Challenging The Cloud Business Model

By Susan Nunziata  |  Posted 07-21-2010

Dow Jones CIO on Cloud Rights

If you are exploring - or already deeply entrenched in -- cloud computing initiatives at your organization, then you have probably seen the recent manifesto from the Gartner Global IT Council for Cloud Computing: Six Cloud Computing Rights (+ One Responsibility).  If you haven't checked it out, you'll want to do so right away. It is a much-needed resource for enterprises looking to make sense of the "scattered clouds" in today's computing forecast.

We had the chance to speak with Dean Del Vecchio, SVP CIO/CAO at Dow Jones and a member of the Gartner Global IT Council for Cloud Computing, to get further insight into why cloud computing guidelines are sorely needed. "Hopefully, it is a wake-up call to some providers that in order to grow their cloud offerings for companies like ourselves they will have to make some changes," says Del Vecchio. "They will have to commit to [service level agreements], for example."

Del Vecchio adds that the guidelines send a strong message to cloud vendors "that these are the issues holding back companies like ours from putting our trust and our data in their hands. What has been holding us up is the fact that we don't feel comfortable that security, policy, redundancy and recovery features are in place and that we will be able to deliver the same level of security and reliability [in the cloud] that we can achieve in-house."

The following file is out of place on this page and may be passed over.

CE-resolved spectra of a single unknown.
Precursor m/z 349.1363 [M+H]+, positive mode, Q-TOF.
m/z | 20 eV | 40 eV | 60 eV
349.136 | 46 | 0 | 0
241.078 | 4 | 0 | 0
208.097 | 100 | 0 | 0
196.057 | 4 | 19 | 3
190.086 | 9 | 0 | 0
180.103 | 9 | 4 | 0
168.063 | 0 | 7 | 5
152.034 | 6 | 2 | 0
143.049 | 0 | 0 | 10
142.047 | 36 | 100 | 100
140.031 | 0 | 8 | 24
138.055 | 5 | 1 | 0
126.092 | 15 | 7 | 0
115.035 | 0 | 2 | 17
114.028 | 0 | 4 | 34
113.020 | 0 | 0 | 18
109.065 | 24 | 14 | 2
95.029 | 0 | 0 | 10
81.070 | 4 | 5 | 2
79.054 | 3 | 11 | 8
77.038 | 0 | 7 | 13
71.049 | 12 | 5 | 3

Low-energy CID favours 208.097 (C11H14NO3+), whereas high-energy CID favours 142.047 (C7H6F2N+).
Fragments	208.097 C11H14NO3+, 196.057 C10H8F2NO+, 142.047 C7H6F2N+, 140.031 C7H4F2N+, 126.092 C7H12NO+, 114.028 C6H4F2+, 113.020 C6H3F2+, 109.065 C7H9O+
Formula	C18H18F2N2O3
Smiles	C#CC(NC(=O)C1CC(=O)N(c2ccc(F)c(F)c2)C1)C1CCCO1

Challenging The Cloud Business Model

Del Vecchio acknowledges that an enterprise-friendly approach to cloud computing will affect the business model for many vendors. "The model currently offered has a lot of economies of scale for the vendors. If they have to tailor and customize they lose economies of scale, and then what is difference between the cloud and a dedicated hosted provider environment?"

Dow Jones is already a customer and also offloads 50% of its b2c Web traffic to Akamai. "We started looking at where else we can take advantage of cloud services, and started getting concerned about lack of SLAs and commitment in terms of where our data would reside," says Del Vecchio. "We are a global organization and we started getting a little uncomfortable about not even knowing where our data is."

In fact, Del Vecchio says Dow Jones has already implemented an internal cloud that the company is looking to leverage across the enterprise for its parent News Corporation. "We see it as an opportunity to get a common set of resources," he says. There are several business drivers behind this strategy:

  • Reducing all the human resources associated with supporting different platforms across various divisions
  • Reducing CapEx across the company
  • Minimizing time to deployment for business applications
  • Decreasing time-to-market for consumer-facing initiatives
  • Supporting green practices

Elasticity Plus Green Progress

A major benefit, says Del Vecchio, is "the elasticity of being able to grow or shrink on demand. Provisioning is much more dynamic [in the cloud]. We are able to allocate resources from one place to another."

In addition, Del Vecchio emphasizes the "green" benefits. "In the past year and a half we have been able to reduce our output carbon by almost 180 metric tons of per year," he says. "We are also saving a large portion of kilowatt power we would have had to add to put in the same amount of resources internally."

Eventually, external cloud solutions may meet the needs of global enterprises, says Del Vecchio. But there is a long way to go. "I think we're one to two years off," he says. "As cloud environments become more mature, where they can dynamically allocate data and put boundaries and paramaters about where data can be moved, that is where offerings will start maturing. We are just at the cusp of having them be able to allow companies to view exactly where their data resides."